April 20, 2010
Gear and considerations for tactical silence
Submitted by PoliceOne staff
In many tactical situations, like building searches, silence is a crucial part of your effectiveness and, more importantly, your safety. Here are a five things to consider and some low cost products you can buy that will help stealth operations:
Rattling keys are a sure giveaway. Consider purchasing a key silencer, which can start at about $5.
If your watch has an audible alarm or if it's set to alert on the hour, consider either disarming the sound or getting another watch. Check sporting goods stores for a watch that has a vibrating alarm, which are popular with hunters.
3. Loose change
If your pocket is full of loose change, every step you take runs the risk of giving away your position, particularly if you've got other metal objects in your pockets and you're walking up or down stairs or making other robust leg movements. Your best bet is to simply keep your pockets clear of noisy objects, but if you need to carry change, consider getting a pocket change holder. You can find them on the Internet for less than $5.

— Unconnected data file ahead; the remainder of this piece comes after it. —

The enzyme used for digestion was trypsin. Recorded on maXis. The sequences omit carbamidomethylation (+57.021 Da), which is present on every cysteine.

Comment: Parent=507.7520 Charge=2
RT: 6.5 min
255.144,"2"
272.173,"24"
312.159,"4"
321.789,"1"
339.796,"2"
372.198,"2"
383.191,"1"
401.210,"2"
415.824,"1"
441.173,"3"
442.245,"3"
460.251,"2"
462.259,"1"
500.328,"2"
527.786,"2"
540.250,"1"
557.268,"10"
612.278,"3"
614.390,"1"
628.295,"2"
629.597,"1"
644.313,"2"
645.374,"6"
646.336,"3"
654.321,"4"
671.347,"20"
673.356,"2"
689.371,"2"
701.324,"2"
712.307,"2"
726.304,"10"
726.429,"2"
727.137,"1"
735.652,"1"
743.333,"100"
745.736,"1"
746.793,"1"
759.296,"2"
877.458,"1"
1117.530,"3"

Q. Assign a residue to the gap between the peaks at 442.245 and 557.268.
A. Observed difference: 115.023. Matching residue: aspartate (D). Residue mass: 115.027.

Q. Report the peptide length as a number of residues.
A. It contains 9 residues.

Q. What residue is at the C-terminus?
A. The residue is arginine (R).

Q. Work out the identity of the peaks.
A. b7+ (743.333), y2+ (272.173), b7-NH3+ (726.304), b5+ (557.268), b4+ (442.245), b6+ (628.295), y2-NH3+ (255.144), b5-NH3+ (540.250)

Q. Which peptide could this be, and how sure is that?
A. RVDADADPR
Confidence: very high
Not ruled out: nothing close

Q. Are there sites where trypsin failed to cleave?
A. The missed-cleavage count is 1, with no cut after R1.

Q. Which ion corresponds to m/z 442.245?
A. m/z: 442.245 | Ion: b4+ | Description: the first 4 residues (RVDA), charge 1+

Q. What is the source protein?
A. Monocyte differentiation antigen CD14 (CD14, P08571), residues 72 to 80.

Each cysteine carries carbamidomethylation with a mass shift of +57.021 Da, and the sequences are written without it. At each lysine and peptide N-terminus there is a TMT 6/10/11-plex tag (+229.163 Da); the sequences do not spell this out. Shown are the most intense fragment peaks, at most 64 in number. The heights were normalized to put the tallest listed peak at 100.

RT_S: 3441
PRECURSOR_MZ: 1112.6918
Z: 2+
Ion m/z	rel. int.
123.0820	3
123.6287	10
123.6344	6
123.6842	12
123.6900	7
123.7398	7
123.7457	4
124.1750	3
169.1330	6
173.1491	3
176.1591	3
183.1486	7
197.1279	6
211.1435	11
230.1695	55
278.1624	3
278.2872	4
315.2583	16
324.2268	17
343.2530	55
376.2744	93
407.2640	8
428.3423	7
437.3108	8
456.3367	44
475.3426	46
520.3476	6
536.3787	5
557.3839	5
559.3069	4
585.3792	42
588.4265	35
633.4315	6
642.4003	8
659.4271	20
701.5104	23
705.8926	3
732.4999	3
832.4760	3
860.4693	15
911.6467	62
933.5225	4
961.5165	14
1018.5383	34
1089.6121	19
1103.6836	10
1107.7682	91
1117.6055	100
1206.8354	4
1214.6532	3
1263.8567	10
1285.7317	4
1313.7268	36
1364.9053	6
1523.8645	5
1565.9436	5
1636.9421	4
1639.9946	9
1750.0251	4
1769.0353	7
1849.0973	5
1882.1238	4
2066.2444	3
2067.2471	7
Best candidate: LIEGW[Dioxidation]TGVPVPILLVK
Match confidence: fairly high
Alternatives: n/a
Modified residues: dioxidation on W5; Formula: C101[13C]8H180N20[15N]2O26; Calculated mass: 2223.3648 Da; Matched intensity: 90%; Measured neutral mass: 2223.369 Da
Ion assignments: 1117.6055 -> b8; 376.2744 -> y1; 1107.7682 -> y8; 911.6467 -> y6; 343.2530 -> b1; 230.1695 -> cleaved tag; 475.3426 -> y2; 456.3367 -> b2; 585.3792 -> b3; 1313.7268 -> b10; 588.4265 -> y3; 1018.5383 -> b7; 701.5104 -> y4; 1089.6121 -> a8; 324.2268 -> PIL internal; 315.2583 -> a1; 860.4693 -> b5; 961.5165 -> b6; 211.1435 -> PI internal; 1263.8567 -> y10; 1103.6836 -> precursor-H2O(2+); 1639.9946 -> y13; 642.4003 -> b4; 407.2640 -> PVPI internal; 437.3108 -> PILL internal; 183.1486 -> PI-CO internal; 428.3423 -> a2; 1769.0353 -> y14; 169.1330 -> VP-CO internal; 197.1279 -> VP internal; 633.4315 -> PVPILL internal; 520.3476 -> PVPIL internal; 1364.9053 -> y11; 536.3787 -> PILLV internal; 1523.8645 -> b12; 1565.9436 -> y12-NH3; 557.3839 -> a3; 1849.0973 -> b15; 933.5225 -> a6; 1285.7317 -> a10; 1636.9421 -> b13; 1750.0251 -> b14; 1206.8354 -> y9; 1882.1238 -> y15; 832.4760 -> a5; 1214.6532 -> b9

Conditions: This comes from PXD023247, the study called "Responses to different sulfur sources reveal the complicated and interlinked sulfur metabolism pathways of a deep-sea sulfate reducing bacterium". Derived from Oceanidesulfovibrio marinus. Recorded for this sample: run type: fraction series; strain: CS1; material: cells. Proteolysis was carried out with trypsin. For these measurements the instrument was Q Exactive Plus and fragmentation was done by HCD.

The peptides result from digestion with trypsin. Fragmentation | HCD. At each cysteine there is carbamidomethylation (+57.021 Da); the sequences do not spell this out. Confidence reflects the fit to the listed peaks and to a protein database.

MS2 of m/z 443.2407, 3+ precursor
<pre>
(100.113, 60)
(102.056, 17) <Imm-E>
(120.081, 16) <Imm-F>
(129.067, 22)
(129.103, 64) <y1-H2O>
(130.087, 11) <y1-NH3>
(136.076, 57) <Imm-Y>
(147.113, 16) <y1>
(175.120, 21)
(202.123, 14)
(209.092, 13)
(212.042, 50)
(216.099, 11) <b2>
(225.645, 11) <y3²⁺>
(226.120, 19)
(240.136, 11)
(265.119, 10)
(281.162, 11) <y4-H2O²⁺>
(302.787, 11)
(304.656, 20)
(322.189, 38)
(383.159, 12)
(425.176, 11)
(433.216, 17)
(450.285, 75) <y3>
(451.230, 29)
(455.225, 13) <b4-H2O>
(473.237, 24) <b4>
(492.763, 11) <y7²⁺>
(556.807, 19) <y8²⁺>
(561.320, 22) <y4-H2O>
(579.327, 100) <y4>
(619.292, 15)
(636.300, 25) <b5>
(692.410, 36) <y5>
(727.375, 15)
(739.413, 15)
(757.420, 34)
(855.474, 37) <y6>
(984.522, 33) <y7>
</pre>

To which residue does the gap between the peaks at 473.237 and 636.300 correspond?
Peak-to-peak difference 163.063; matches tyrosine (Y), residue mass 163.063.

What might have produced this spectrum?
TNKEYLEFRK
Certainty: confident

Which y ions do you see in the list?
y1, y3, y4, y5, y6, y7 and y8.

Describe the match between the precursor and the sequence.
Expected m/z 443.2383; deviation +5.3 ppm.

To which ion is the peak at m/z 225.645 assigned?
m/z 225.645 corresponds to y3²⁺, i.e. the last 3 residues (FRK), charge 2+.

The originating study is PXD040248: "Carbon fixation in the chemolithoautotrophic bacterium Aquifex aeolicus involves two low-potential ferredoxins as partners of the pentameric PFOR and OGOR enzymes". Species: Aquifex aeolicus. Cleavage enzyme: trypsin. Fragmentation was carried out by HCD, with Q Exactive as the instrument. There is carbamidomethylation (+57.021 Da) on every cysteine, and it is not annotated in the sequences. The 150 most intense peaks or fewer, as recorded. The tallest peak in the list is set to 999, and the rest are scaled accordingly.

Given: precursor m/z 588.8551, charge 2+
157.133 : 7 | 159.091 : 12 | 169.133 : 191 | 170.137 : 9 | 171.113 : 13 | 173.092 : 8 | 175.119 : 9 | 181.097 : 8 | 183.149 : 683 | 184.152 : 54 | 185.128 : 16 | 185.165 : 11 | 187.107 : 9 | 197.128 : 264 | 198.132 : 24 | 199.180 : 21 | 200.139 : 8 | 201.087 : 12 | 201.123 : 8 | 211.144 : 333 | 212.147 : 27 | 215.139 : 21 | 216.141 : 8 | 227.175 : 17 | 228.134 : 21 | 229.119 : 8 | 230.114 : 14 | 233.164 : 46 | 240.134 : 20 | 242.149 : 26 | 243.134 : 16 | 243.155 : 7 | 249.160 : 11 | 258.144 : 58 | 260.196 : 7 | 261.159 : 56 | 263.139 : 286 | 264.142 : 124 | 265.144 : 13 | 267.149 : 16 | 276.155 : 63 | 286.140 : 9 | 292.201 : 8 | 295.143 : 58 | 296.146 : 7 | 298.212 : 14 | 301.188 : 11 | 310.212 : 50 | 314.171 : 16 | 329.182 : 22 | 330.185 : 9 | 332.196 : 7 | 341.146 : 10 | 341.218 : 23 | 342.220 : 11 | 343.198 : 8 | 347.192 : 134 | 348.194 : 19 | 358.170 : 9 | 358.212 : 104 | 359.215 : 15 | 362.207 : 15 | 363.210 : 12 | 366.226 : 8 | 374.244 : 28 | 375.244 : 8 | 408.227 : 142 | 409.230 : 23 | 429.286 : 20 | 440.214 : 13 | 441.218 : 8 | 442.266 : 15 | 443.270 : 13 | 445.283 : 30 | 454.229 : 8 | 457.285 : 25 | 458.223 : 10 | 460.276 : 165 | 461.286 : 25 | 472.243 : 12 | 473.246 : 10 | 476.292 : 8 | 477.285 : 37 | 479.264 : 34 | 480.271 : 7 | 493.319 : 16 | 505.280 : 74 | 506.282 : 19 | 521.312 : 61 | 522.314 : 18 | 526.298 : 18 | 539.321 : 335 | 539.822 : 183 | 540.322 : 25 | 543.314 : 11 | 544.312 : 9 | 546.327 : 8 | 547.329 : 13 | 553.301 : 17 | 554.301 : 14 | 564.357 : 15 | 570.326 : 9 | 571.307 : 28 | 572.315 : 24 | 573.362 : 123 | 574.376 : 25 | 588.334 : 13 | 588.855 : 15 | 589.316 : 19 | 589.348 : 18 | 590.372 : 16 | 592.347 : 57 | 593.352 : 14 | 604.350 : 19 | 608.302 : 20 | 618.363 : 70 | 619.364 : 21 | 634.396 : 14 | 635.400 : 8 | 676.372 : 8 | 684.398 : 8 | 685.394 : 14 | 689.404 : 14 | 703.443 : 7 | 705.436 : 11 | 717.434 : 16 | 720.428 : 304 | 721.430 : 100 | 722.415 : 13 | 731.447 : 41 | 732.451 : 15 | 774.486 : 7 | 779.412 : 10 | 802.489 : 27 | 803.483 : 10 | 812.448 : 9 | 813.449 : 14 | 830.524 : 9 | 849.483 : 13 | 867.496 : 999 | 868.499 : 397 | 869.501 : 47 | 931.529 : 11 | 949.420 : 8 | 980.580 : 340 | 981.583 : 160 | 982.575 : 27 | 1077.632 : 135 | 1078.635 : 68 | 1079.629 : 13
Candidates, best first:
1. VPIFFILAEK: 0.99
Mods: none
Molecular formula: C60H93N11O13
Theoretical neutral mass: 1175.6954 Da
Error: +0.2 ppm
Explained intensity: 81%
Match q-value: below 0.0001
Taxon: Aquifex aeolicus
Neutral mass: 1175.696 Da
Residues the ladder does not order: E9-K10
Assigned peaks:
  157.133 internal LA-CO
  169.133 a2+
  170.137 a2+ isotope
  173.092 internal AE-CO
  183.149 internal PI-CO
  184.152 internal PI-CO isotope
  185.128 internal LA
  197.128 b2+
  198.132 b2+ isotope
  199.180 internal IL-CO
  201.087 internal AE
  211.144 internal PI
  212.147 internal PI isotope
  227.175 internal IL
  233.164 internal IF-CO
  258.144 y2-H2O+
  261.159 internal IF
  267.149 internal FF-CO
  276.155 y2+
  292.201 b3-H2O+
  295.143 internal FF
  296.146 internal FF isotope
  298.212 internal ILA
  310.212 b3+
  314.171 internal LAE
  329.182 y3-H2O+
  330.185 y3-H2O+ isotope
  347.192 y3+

4. Belt and boots
Listen to your duty belt when you walk. Is it rattling and creaking with every step you take? If so, evaluate what might be making the noise and see if you can make adjustments to your belt itself, your gear holders or even your configuration that will quiet things down. Same things with your boots. They need to be durable and tough, but being quiet is important, too. If they’re making enough noise when you’re trying to walk quietly to be a problem, try to figure out why and take steps (like conditioning leather) to eliminate as much noise as possible.
5. Cell phones and other electronic devices
Remember to turn them completely down or off when stealth is critical! You’ve got a lot on your mind when you're entering a tactical situation and the idea of silencing a ringer or shutting down a personal electronic device can easily slip your mind. The last thing you want to have happen is to be scrambling to silence a ringer when a suspect may be lurking right around the corner.